Build Documentation from your Tests

A couple months ago I decided to toy around with some code ideas in my head. I had two goals:

  1. To be able to parse some plain English and make DateTime and Timespans objects.
  2. To try out Parsley (because I have a not-so-secret urge to write a language)

After a quick spike a while back I had something I named TempusReader, working code which I posted on Github. I don’t think something like Parsley was absolutely necessary for me to do what I wanted, but most importantly, I was able to acheive both of my goals.

While working on this code, I wanted to provide documentation on how to use it. In my experience, looking at tests is one good way to understand how something works. The odds of somebody looking in a test file are slim, but looking at the readme file are almost necessary when visiting a page on github.

I could just output some text to my readme files directly from my tests, right? This was actually a fun little task and potentially quite helpful. I’d like to explore this area more in the future, maybe a simple file to pull from Nuget, configure, then be off to the races. It’s pretty raw as it sits, but I thought I’d share the idea.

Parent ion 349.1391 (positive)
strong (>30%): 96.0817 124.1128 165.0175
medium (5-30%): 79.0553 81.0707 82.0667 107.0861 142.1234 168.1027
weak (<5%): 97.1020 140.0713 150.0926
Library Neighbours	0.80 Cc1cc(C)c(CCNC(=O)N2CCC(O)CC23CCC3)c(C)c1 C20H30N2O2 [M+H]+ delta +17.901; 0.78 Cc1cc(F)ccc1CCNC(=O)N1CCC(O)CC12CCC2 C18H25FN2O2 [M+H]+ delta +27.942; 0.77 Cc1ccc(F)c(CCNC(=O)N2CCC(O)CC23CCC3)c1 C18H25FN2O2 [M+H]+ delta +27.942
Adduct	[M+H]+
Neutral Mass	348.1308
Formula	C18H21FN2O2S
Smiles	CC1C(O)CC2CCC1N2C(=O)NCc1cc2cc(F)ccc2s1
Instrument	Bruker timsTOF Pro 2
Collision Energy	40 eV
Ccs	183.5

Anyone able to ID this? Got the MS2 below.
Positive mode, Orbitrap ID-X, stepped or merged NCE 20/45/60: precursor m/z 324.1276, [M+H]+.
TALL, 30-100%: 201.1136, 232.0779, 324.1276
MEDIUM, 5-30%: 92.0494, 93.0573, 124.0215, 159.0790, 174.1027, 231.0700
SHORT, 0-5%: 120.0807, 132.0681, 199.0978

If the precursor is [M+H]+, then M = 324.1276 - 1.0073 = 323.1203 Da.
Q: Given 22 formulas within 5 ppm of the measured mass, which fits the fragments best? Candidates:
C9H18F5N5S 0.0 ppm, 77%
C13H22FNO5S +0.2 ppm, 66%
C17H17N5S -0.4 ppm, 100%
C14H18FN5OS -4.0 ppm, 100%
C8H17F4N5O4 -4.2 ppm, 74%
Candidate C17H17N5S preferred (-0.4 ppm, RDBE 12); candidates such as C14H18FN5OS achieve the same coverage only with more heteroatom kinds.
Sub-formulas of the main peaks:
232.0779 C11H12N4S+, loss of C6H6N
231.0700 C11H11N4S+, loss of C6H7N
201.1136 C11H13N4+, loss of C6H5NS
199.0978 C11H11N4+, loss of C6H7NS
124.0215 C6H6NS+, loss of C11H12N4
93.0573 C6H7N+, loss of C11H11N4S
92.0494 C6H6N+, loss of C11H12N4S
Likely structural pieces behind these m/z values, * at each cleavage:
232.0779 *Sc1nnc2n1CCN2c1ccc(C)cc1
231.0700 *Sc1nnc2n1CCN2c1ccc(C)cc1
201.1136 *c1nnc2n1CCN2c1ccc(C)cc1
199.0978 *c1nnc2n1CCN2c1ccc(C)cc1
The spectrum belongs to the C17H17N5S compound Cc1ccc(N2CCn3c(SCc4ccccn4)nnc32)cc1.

Here is the file that’s doing the work:


About Chris Missal

Oh hey, I'm a Senior Consultant for Headspring in Austin, TX. I've been working in software professionally since 2006 and I really, really love it. I'm mostly in the Microsoft world, but enjoy building computer things of all sorts (to be vague). When I'm not slinging code, I'm probably out and about slinging discs, bowling balls, or good beer with great friends.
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  • Jasper

    I think self-documenting systems are a fantastic idea.  I look forward to the day when documentation has no choice but to be up-to-date :)

  • You might be interested in (biased recommendation – I am the author).

    When running a test suite written using using the xunit console, the test output reads like a complete specification (documentation) of the target.

  • You may be interested in xBehave(dot)net ( Note – this is a biased recommendation – I am the author of the library.

    When running a test suite written using xBehave(dot)net, the output from the xUnit(dot)net console runner reads like a specification (documentation) of the target, e.g.

    This is the standard output from the xUnit(dot)net console runner, no special action required.